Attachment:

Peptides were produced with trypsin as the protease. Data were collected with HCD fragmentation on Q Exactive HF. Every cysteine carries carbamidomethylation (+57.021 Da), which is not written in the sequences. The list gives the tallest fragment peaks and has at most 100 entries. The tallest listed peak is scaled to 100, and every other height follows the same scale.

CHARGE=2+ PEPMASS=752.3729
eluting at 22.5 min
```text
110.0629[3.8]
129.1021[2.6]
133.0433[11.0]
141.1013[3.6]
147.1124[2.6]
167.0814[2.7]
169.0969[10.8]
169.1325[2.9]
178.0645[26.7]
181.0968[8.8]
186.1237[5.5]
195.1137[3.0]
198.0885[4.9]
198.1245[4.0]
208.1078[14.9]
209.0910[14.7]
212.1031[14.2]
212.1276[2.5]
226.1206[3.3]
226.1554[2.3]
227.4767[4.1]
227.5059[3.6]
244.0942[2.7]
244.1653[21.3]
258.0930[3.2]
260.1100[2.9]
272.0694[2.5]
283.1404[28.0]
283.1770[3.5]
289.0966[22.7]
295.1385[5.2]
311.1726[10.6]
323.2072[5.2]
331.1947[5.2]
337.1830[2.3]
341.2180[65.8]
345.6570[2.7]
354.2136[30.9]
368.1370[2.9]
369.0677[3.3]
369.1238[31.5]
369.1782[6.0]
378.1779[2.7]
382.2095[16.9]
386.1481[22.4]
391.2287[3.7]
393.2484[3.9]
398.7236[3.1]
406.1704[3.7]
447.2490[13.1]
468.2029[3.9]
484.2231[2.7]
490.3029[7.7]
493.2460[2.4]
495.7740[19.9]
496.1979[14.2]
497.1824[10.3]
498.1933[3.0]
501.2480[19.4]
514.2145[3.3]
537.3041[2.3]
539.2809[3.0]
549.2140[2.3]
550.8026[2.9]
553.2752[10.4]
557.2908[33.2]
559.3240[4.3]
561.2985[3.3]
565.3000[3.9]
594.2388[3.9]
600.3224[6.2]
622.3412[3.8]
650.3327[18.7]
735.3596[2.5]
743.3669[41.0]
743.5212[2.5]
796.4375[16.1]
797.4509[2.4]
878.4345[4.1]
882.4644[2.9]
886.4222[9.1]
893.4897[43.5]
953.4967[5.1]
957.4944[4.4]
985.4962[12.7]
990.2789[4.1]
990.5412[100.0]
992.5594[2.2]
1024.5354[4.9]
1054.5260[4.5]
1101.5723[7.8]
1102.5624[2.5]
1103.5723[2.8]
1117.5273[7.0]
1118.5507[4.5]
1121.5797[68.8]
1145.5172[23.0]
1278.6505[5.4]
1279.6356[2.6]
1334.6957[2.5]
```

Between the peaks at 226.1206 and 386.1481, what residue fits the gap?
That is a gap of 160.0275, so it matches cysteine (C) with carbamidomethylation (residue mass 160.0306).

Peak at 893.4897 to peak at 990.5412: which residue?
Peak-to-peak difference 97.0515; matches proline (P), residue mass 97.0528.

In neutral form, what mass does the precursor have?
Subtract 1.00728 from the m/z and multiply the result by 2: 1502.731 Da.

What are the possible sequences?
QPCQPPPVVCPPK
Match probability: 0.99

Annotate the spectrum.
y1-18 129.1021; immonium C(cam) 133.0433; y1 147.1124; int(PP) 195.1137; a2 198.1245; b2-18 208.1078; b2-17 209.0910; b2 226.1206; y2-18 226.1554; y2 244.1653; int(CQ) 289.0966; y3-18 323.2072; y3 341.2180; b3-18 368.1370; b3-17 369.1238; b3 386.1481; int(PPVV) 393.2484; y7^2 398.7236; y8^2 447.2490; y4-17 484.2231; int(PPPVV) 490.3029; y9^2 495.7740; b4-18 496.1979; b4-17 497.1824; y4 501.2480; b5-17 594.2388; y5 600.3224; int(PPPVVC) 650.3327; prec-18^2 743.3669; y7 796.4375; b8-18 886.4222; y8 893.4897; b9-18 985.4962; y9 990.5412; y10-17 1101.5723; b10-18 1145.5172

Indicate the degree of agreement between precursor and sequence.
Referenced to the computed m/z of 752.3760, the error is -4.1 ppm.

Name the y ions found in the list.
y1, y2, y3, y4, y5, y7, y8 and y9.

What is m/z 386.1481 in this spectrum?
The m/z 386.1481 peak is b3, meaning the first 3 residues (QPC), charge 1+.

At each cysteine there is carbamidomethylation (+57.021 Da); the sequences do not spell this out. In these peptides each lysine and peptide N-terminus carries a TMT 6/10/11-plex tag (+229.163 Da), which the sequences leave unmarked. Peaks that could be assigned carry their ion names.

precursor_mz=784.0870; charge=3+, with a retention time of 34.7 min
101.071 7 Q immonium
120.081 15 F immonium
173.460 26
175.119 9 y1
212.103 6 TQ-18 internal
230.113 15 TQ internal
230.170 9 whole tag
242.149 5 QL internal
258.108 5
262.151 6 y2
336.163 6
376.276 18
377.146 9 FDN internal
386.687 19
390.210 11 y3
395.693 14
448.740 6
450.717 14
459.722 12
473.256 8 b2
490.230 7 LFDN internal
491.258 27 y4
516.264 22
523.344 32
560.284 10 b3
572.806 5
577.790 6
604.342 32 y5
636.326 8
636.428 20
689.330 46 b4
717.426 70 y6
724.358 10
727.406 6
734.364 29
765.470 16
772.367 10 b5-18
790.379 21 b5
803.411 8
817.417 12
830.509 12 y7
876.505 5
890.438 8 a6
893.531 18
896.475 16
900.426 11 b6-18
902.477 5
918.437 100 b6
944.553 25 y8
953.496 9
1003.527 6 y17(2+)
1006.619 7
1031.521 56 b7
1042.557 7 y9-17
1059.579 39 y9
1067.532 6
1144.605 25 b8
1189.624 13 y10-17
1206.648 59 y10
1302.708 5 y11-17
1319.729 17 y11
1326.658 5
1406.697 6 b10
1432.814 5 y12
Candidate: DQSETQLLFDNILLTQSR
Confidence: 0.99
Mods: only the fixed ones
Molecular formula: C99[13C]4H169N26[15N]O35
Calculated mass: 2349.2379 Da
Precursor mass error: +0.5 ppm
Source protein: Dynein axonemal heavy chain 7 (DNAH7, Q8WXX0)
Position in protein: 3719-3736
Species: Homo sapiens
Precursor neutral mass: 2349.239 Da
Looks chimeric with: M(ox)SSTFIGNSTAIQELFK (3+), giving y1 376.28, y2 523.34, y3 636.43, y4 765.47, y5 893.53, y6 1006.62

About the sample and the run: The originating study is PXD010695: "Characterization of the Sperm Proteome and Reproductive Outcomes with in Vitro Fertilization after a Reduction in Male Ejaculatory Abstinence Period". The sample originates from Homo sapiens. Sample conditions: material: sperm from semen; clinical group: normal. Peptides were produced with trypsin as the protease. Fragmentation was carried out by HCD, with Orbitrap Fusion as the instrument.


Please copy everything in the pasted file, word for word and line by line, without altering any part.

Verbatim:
Peptides were produced with trypsin as the protease. Data were collected with HCD fragmentation on Q Exactive HF. Every cysteine carries carbamidomethylation (+57.021 Da), which is not written in the sequences. The list gives the tallest fragment peaks and has at most 100 entries. The tallest listed peak is scaled to 100, and every other height follows the same scale.

CHARGE=2+ PEPMASS=752.3729
eluting at 22.5 min
```text
110.0629[3.8]
129.1021[2.6]
133.0433[11.0]
141.1013[3.6]
147.1124[2.6]
167.0814[2.7]
169.0969[10.8]
169.1325[2.9]
178.0645[26.7]
181.0968[8.8]
186.1237[5.5]
195.1137[3.0]
198.0885[4.9]
198.1245[4.0]
208.1078[14.9]
209.0910[14.7]
212.1031[14.2]
212.1276[2.5]
226.1206[3.3]
226.1554[2.3]
227.4767[4.1]
227.5059[3.6]
244.0942[2.7]
244.1653[21.3]
258.0930[3.2]
260.1100[2.9]
272.0694[2.5]
283.1404[28.0]
283.1770[3.5]
289.0966[22.7]
295.1385[5.2]
311.1726[10.6]
323.2072[5.2]
331.1947[5.2]
337.1830[2.3]
341.2180[65.8]
345.6570[2.7]
354.2136[30.9]
368.1370[2.9]
369.0677[3.3]
369.1238[31.5]
369.1782[6.0]
378.1779[2.7]
382.2095[16.9]
386.1481[22.4]
391.2287[3.7]
393.2484[3.9]
398.7236[3.1]
406.1704[3.7]
447.2490[13.1]
468.2029[3.9]
484.2231[2.7]
490.3029[7.7]
493.2460[2.4]
495.7740[19.9]
496.1979[14.2]
497.1824[10.3]
498.1933[3.0]
501.2480[19.4]
514.2145[3.3]
537.3041[2.3]
539.2809[3.0]
549.2140[2.3]
550.8026[2.9]
553.2752[10.4]
557.2908[33.2]
559.3240[4.3]
561.2985[3.3]
565.3000[3.9]
594.2388[3.9]
600.3224[6.2]
622.3412[3.8]
650.3327[18.7]
735.3596[2.5]
743.3669[41.0]
743.5212[2.5]
796.4375[16.1]
797.4509[2.4]
878.4345[4.1]
882.4644[2.9]
886.4222[9.1]
893.4897[43.5]
953.4967[5.1]
957.4944[4.4]
985.4962[12.7]
990.2789[4.1]
990.5412[100.0]
992.5594[2.2]
1024.5354[4.9]
1054.5260[4.5]
1101.5723[7.8]
1102.5624[2.5]
1103.5723[2.8]
1117.5273[7.0]
1118.5507[4.5]
1121.5797[68.8]
1145.5172[23.0]
1278.6505[5.4]
1279.6356[2.6]
1334.6957[2.5]
```

Between the peaks at 226.1206 and 386.1481, what residue fits the gap?
That is a gap of 160.0275, so it matches cysteine (C) with carbamidomethylation (residue mass 160.0306).

Peak at 893.4897 to peak at 990.5412: which residue?
Peak-to-peak difference 97.0515; matches proline (P), residue mass 97.0528.

In neutral form, what mass does the precursor have?
Subtract 1.00728 from the m/z and multiply the result by 2: 1502.731 Da.

What are the possible sequences?
QPCQPPPVVCPPK
Match probability: 0.99

Annotate the spectrum.
y1-18 129.1021; immonium C(cam) 133.0433; y1 147.1124; int(PP) 195.1137; a2 198.1245; b2-18 208.1078; b2-17 209.0910; b2 226.1206; y2-18 226.1554; y2 244.1653; int(CQ) 289.0966; y3-18 323.2072; y3 341.2180; b3-18 368.1370; b3-17 369.1238; b3 386.1481; int(PPVV) 393.2484; y7^2 398.7236; y8^2 447.2490; y4-17 484.2231; int(PPPVV) 490.3029; y9^2 495.7740; b4-18 496.1979; b4-17 497.1824; y4 501.2480; b5-17 594.2388; y5 600.3224; int(PPPVVC) 650.3327; prec-18^2 743.3669; y7 796.4375; b8-18 886.4222; y8 893.4897; b9-18 985.4962; y9 990.5412; y10-17 1101.5723; b10-18 1145.5172

Indicate the degree of agreement between precursor and sequence.
Referenced to the computed m/z of 752.3760, the error is -4.1 ppm.

Name the y ions found in the list.
y1, y2, y3, y4, y5, y7, y8 and y9.

What is m/z 386.1481 in this spectrum?
The m/z 386.1481 peak is b3, meaning the first 3 residues (QPC), charge 1+.

At each cysteine there is carbamidomethylation (+57.021 Da); the sequences do not spell this out. In these peptides each lysine and peptide N-terminus carries a TMT 6/10/11-plex tag (+229.163 Da), which the sequences leave unmarked. Peaks that could be assigned carry their ion names.

precursor_mz=784.0870; charge=3+, with a retention time of 34.7 min
101.071 7 Q immonium
120.081 15 F immonium
173.460 26
175.119 9 y1
212.103 6 TQ-18 internal
230.113 15 TQ internal
230.170 9 whole tag
242.149 5 QL internal
258.108 5
262.151 6 y2
336.163 6
376.276 18
377.146 9 FDN internal
386.687 19
390.210 11 y3
395.693 14
448.740 6
450.717 14
459.722 12
473.256 8 b2
490.230 7 LFDN internal
491.258 27 y4
516.264 22
523.344 32
560.284 10 b3
572.806 5
577.790 6
604.342 32 y5
636.326 8
636.428 20
689.330 46 b4
717.426 70 y6
724.358 10
727.406 6
734.364 29
765.470 16
772.367 10 b5-18
790.379 21 b5
803.411 8
817.417 12
830.509 12 y7
876.505 5
890.438 8 a6
893.531 18
896.475 16
900.426 11 b6-18
902.477 5
918.437 100 b6
944.553 25 y8
953.496 9
1003.527 6 y17(2+)
1006.619 7
1031.521 56 b7
1042.557 7 y9-17
1059.579 39 y9
1067.532 6
1144.605 25 b8
1189.624 13 y10-17
1206.648 59 y10
1302.708 5 y11-17
1319.729 17 y11
1326.658 5
1406.697 6 b10
1432.814 5 y12
Candidate: DQSETQLLFDNILLTQSR
Confidence: 0.99
Mods: only the fixed ones
Molecular formula: C99[13C]4H169N26[15N]O35
Calculated mass: 2349.2379 Da
Precursor mass error: +0.5 ppm
Source protein: Dynein axonemal heavy chain 7 (DNAH7, Q8WXX0)
Position in protein: 3719-3736
Species: Homo sapiens
Precursor neutral mass: 2349.239 Da
Looks chimeric with: M(ox)SSTFIGNSTAIQELFK (3+), giving y1 376.28, y2 523.34, y3 636.43, y4 765.47, y5 893.53, y6 1006.62

About the sample and the run: The originating study is PXD010695: "Characterization of the Sperm Proteome and Reproductive Outcomes with in Vitro Fertilization after a Reduction in Male Ejaculatory Abstinence Period". The sample originates from Homo sapiens. Sample conditions: material: sperm from semen; clinical group: normal. Peptides were produced with trypsin as the protease. Fragmentation was carried out by HCD, with Orbitrap Fusion as the instrument.